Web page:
How does a Brazilian write? How should a writer respond to a country as full of variety and stories as Brazil? And what do we in the Anglophone world know about Brazilian culture today? As you might expect, we have a multiplicity of responses for you in this issue.
We wanted to bring you authors who are just waiting to be discovered in the Anglophone world and let you choose your own favorites. We wanted to go beyond the expected stories and settings (the favela gangsters and the sexy beach folk). Reflecting the wealth of contemporary Brazilian poetry, half of the eleven authors here are poets (exactly half: five and a half—Rodrigo de Souza Leão is a poet and novelist, so counts as both, though appears here in the latter role). There are rich pickings in Brazilian prose today, too, both in fiction and in the very Latin American genre of the crónica (a literary and anecdotal column), represented here by one of its finest practioners, Antônio Prata.
Bossa nova might still be the musical style Brazil is known for, but it is fifty years old; the new kids on the block are YouTube popstars. Prata faces this regrettable situation head-on, hatching a scheme involving Shakespeare, Harold Bloom, and the manufactured pop sensation Michel Teló. As this combination suggests, Brazilian writers are very much part of a universal literary culture, and Shakespeare is far from the only non-Brazilian influence appearing in this issue. Laurenço Mutarelli’s cynical pawnbroker reads James Ellroy and Paul Auster. Antônio Moura’s poem blends Melville’s Moby Dick with the swarms of mosquitoes of Moura’s Amazonian home. Horácio Costa’s poem alludes to the “sweet ladies” of T.S. Eliot’s Waste Land while taking in São Paulo’s main avenue, Avenida Paulista, and the area’s gay culture and saunas, while another T.S. Eliot poem makes an appearance in a small southern town in Carol Bensimon’s piece. And the narrator of Rodrigo de Souza Leão’s All Dogs Are Blue is friends with two hallucinations in his Rio asylum: Baudelaire and Rimbaud.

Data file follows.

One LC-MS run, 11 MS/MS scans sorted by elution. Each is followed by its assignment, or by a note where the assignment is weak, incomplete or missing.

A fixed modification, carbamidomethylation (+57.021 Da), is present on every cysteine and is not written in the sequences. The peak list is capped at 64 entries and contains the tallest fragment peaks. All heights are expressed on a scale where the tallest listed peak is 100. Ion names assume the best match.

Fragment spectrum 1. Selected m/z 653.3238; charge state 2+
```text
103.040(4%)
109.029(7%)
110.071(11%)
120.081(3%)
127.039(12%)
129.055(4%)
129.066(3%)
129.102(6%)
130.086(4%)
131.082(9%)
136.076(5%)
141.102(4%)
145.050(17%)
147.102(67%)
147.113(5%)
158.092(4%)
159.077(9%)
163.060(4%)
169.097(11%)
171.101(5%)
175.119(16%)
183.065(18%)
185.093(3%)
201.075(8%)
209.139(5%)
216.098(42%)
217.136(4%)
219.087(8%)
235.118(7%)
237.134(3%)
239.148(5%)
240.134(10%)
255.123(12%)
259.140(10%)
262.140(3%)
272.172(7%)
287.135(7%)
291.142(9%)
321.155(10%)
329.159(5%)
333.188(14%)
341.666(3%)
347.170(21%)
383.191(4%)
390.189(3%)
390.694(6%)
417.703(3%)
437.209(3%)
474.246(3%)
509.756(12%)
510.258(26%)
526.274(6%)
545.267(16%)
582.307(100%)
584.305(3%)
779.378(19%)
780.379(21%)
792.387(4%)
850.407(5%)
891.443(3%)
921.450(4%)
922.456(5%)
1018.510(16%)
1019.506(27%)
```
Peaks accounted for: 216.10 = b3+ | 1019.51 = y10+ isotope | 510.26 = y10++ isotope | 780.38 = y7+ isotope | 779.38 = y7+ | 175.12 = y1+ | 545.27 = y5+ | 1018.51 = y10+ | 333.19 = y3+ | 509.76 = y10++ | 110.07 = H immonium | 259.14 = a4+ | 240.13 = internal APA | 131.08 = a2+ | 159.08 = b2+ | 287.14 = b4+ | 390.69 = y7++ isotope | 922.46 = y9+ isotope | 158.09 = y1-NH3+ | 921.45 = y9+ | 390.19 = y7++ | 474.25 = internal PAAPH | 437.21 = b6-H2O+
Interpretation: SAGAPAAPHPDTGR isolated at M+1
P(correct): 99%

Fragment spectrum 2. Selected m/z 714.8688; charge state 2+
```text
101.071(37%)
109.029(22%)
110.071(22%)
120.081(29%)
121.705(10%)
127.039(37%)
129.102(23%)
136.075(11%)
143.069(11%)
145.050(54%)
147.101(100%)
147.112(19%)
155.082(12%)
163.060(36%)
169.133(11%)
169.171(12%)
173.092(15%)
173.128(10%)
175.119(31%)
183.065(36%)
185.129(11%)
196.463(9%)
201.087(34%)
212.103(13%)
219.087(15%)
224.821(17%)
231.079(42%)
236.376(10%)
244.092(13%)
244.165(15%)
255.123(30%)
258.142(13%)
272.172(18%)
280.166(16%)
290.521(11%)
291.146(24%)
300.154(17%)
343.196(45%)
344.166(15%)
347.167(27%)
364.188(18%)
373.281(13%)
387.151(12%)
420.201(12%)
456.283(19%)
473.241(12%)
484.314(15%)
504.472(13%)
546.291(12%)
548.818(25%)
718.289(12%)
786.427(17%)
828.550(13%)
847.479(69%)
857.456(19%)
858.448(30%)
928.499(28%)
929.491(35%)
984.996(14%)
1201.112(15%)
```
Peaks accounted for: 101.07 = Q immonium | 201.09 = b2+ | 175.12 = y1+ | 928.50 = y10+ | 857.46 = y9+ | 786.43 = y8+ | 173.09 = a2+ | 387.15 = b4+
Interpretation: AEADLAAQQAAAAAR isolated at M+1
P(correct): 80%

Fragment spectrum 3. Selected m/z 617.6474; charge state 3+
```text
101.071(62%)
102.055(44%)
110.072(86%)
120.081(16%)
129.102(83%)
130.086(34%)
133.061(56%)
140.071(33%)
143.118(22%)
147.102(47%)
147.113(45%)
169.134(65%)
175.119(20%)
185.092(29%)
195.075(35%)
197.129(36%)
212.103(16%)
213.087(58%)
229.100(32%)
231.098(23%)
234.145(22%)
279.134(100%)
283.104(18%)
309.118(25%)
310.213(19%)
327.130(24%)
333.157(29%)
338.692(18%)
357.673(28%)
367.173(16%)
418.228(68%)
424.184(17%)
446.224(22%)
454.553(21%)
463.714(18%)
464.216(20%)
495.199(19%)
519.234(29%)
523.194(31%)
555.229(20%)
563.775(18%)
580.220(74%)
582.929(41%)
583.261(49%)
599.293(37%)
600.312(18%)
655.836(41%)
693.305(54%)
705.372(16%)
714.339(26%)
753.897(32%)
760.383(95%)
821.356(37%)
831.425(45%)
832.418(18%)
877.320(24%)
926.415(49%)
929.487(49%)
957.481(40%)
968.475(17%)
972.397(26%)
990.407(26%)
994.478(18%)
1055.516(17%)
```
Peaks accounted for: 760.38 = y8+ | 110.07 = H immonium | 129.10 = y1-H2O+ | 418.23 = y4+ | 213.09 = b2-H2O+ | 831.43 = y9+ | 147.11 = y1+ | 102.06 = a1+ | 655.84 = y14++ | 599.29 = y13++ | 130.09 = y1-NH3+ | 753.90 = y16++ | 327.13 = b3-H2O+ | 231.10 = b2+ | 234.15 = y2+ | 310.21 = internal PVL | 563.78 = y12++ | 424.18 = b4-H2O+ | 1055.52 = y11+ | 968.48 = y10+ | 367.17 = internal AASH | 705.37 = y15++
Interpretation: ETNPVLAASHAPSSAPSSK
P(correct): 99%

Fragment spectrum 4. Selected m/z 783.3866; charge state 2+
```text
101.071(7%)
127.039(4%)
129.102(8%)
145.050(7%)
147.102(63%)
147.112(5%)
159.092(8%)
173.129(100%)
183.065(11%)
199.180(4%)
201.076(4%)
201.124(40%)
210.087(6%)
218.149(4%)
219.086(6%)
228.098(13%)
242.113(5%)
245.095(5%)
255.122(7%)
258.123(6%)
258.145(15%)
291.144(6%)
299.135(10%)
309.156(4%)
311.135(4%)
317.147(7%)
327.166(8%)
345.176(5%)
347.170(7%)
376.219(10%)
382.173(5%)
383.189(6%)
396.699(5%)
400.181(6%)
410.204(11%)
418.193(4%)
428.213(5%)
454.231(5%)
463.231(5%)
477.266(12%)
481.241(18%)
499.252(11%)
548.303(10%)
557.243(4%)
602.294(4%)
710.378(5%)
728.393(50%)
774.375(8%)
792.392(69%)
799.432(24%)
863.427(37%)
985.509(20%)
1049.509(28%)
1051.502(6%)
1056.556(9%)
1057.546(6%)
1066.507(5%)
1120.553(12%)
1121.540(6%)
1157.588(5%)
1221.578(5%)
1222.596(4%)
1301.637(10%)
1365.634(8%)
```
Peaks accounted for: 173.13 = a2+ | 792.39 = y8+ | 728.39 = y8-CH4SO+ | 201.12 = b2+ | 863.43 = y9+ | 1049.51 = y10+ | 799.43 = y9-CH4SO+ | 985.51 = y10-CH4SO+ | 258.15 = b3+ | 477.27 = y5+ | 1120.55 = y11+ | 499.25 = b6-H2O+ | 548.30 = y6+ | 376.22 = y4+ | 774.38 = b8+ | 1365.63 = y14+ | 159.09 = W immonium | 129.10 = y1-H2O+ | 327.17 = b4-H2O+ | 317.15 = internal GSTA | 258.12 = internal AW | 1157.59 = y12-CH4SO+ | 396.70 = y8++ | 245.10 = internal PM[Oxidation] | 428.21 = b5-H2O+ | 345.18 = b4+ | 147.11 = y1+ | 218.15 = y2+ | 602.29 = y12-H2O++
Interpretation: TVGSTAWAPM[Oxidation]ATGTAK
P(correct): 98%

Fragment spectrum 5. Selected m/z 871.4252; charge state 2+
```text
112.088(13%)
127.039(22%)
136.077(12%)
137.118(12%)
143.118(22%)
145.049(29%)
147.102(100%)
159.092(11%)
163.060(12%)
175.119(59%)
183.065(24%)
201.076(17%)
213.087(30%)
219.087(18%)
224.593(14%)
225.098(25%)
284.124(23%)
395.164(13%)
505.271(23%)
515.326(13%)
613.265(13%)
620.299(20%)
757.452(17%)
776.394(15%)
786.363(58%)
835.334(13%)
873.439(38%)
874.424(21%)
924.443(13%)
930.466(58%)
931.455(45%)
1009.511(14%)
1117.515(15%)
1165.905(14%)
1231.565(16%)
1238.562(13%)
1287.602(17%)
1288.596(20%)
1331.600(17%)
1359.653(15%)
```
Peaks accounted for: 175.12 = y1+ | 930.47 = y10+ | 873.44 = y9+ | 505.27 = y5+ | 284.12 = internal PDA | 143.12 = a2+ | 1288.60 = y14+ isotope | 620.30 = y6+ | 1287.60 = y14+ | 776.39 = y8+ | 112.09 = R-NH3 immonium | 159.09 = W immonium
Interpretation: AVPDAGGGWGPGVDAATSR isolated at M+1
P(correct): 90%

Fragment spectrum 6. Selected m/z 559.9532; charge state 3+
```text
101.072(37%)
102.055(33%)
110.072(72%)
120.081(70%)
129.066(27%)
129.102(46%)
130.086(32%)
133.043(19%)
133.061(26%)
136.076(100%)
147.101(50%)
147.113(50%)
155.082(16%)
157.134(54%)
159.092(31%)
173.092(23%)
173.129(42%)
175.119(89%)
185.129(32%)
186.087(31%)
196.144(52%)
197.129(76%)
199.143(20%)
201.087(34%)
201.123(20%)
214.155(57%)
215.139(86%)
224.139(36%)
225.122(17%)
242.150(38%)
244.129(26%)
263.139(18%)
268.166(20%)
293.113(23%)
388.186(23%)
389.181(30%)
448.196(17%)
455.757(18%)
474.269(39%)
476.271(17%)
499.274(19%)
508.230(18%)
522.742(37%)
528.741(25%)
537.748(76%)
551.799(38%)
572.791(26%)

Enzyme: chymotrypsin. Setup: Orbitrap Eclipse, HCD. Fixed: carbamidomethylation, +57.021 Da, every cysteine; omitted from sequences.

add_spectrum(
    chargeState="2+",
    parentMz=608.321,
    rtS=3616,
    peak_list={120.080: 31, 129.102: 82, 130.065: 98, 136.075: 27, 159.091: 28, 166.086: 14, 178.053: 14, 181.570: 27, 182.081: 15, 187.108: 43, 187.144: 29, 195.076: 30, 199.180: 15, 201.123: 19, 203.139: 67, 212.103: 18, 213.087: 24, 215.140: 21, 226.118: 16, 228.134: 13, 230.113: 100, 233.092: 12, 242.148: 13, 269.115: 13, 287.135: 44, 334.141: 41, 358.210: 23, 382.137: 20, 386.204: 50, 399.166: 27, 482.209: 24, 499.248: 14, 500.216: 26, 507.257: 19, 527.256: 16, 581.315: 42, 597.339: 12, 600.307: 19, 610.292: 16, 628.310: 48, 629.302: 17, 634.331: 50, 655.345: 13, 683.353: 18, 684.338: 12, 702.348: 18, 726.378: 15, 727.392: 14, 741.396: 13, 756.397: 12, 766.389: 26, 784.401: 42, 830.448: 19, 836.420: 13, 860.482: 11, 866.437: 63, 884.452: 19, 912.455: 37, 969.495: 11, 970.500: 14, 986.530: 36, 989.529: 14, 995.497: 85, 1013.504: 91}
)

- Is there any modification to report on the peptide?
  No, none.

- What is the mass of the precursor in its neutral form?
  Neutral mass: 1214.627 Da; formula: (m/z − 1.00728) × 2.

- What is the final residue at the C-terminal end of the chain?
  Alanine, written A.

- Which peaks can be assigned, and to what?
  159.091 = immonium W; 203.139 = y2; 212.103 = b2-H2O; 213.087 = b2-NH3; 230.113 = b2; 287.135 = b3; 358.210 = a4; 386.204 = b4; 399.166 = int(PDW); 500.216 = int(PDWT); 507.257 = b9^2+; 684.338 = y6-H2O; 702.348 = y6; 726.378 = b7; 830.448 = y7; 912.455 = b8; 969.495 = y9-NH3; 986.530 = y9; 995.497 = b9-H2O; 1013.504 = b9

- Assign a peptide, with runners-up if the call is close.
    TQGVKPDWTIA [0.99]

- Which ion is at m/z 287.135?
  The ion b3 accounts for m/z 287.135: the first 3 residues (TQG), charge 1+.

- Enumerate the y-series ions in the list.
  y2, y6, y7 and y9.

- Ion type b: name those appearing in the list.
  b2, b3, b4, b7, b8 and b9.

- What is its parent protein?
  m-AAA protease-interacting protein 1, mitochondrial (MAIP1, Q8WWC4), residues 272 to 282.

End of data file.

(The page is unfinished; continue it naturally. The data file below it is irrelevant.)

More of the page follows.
The styles and concerns of the poets here are immensely varied. Orides Fontela’s work is sparse, attentive to the moment and to making language new; Horácio Costa’s expansive; Armando Freitas Filho’s tight and controlled; Antônio Moura’s a riff on the start of Moby Dick within the controlled form of couplets; Angélica Freitas’s sharp, playful and apparently effortless. In prose, Mutarelli and Souza Leão write without restraint, revealing sordid sides to their narrators’ minds and life in Brazil; Vinicius Jatobá movingly shows us a working-class Rio family coping with loss; Carol Bensimon portrays a young man struggling to come to terms with a shocking death; Cristhiano Aguiar finds mysticism in the murky depths of São Paulo’s gutter of a river.
Wherever these writers are writing from, however dark their subject matter, their writing shines.